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Skin whitening cream finds new popularity among Palestinian women

Palestinian women are using skin whitening treatments as popular media are reasserting a 'fair-is-beautiful' bid. But the message is not new and can be found even in old Arabic poetry.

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Buying beauty? Ganette Kashua, who owns a beauty supply store in Ramallah, West Bank, says skin whiteners are more and more popular. ‘But my opinion,’ she says, is that ‘you’re beautiful the way you are.’

Ilene R. Prusher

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At the Princess Center salon in downtown Ramallah, Shafa Usama has the “magic formula” that can make young women’s dreams come true. After Ms. Usama subjects their visages to a long litany of peels and masques, they’ll leave about $40 poorer – and a little paler.

“Women come here to be whiter.... We lighten their skin over many sessions, and then we try to focus on making it healthy skin as well,” explains Usama, who, like most Palestinians, has lovely olive-toned skin.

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The single 20-something hasn’t decided yet if she’ll get her own skin done, knowing what goes into it – the process needs to be repeated every three months – but she says it’s the “look” almost everyone wants. “Palestinians believe that white skin is beautiful. In the West, they sunbathe to get darker skin, but here, people like to lighten their skin and they hide from the sun at all costs,” she explains.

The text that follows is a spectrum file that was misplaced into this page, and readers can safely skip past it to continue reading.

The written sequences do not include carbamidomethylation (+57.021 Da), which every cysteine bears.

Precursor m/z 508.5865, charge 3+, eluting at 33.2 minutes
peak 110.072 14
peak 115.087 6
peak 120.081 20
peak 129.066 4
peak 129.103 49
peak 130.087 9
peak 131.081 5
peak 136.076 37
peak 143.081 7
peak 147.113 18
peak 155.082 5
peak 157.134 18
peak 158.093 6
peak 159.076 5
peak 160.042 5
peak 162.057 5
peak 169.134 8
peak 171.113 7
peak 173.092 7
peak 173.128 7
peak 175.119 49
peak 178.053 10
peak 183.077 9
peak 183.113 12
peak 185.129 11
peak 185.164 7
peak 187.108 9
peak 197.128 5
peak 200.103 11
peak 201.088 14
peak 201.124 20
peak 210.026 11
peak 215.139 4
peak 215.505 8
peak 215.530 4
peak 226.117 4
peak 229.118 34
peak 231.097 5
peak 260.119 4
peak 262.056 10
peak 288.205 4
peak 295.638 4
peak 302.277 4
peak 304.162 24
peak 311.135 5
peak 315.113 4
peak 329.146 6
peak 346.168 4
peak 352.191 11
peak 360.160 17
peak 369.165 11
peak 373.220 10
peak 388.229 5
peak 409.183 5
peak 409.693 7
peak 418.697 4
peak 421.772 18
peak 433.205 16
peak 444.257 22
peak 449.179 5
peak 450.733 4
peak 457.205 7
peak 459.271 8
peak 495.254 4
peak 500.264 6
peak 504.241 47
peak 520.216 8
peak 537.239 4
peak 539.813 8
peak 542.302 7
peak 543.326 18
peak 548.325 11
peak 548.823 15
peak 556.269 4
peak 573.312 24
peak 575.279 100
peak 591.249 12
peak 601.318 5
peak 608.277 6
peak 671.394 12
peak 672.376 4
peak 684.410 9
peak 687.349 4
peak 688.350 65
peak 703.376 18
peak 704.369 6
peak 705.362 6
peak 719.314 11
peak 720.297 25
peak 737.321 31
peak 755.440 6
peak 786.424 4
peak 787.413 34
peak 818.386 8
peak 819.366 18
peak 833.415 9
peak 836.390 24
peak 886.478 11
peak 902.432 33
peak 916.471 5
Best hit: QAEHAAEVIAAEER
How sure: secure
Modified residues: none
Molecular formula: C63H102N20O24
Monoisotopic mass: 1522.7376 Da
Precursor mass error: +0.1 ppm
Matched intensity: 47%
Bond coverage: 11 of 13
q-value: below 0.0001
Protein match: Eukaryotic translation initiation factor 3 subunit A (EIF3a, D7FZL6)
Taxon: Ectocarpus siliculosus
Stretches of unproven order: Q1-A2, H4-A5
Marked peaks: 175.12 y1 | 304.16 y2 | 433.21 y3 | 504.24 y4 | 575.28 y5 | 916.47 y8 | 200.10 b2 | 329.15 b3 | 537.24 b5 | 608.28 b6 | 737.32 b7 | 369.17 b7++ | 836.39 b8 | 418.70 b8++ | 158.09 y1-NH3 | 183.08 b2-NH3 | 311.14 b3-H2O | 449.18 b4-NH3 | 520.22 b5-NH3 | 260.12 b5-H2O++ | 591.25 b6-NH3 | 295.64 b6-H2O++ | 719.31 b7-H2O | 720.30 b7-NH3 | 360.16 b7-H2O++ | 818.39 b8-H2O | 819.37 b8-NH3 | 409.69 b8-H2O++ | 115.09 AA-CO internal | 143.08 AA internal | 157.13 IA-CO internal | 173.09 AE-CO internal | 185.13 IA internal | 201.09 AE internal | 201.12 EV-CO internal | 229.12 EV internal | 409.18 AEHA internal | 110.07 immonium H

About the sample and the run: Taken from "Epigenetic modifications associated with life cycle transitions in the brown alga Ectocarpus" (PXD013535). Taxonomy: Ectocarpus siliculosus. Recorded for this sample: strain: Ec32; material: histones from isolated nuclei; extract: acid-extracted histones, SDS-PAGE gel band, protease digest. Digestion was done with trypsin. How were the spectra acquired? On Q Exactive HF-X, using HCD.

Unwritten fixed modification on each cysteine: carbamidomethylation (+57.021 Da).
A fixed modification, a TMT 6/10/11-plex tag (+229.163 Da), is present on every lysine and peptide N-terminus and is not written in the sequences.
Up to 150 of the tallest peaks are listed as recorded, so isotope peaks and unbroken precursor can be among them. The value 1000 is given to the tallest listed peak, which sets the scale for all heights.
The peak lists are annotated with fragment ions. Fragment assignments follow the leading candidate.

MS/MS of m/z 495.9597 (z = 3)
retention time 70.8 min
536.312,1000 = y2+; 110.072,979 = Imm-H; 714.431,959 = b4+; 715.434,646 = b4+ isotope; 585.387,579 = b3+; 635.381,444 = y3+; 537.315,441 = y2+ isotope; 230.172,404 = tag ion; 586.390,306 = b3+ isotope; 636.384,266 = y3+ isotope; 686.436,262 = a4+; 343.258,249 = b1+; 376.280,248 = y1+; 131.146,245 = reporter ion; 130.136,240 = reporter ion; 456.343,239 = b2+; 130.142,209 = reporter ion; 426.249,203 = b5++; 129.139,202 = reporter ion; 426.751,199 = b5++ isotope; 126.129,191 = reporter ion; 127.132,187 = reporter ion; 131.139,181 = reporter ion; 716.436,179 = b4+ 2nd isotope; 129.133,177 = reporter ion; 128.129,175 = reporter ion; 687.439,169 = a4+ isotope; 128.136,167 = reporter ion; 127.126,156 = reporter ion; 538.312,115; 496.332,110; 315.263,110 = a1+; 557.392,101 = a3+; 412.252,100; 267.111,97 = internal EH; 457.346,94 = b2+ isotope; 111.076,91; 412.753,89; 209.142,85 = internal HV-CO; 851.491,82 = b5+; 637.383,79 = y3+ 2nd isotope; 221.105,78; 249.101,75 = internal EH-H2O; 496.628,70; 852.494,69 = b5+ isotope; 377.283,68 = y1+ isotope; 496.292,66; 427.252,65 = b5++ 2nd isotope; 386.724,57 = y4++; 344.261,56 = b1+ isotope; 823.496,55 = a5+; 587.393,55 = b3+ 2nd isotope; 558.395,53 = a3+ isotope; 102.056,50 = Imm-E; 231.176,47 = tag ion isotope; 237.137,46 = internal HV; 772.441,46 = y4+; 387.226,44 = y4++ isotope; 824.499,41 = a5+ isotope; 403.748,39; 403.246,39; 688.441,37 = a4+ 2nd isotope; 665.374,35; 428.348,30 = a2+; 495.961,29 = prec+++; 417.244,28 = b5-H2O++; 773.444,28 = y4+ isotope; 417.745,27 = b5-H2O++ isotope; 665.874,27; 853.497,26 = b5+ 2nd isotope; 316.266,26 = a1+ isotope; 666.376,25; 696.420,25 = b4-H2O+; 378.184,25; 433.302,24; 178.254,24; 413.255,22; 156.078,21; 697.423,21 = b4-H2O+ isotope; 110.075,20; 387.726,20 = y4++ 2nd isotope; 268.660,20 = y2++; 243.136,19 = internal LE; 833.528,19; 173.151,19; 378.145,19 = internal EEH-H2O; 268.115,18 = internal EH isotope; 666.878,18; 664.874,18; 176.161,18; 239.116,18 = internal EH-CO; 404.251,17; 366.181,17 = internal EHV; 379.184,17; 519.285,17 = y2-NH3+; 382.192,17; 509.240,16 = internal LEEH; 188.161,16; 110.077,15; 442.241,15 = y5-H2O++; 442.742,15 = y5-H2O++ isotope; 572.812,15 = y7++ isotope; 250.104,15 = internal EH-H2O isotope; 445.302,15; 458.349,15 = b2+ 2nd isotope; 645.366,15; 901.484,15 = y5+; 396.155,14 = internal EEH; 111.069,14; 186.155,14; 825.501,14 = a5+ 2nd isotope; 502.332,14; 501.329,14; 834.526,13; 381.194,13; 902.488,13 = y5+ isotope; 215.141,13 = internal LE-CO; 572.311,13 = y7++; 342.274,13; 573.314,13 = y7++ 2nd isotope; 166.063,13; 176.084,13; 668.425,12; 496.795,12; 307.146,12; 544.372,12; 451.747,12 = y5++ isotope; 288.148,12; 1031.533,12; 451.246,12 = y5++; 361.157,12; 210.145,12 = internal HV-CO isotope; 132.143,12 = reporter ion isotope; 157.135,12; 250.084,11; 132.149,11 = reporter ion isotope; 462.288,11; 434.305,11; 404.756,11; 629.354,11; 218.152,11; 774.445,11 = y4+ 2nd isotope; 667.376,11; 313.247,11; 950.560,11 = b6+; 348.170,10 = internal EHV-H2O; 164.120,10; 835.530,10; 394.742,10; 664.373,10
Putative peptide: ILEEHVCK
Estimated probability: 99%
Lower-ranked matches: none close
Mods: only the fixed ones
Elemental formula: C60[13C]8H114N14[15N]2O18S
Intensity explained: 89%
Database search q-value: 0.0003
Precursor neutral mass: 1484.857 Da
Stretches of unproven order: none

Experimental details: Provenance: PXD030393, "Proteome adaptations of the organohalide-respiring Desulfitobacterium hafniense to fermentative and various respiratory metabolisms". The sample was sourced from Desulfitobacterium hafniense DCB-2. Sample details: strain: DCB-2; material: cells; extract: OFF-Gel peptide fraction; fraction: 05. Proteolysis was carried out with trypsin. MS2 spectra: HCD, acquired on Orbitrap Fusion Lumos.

Her boss, salon owner Naim Abu Najim, says that professional whitening treatments are increasingly in demand. “Sometimes ... I tell them, ‘you don’t need whitening, you just need to take care of your skin.’ I try to give them confidence in what they have, but they want something else,” Mr. Abu Najim explains.

Still, he says that in the summertime, when women are more image-conscious because it’s when weddings and other parties take place, the salon gets about 10 whitening clients a day.

This fight to be white appears to make a mockery of ethnic pride. It turns modern notions of political correctness on their heads. But it won’t stop a Palestinian college student like Hanadi Suleiman from spending her limited spare change on over-the-counter whitening creams.

“I admit it. I want to change my complexion,” Ms. Suleiman, a sociology student at Al-Quds Open University, explains with a sheepish smile. She and a classmate sport Islamic head scarves and a significant coat of makeup, also aimed at a lighter-skinned appearance. “Palestinian men like brunettes,” she says, “but they want light skin.”

Just down the hall from the Princess Center, a beauty supply store offers an array of whitening creams that can be used at home. Some of the products most in demand are made in Israel, in addition to products made by Oil of Olay, Dr. Fischer, and Unilever, which makes Fair & Lovely, the low-priced mainstay developed in India that boasts that it’s “the world’s largest selling fairness cream.”

“The whitening lotions are very popular.... Everyone wants to be like Haifa Wehbe and Nancy Ajram,” says Rama Shamasna, the sales clerk, naming two of the Arab world’s most popular singers, European-looking Lebanese women.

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Satellite TV as change agent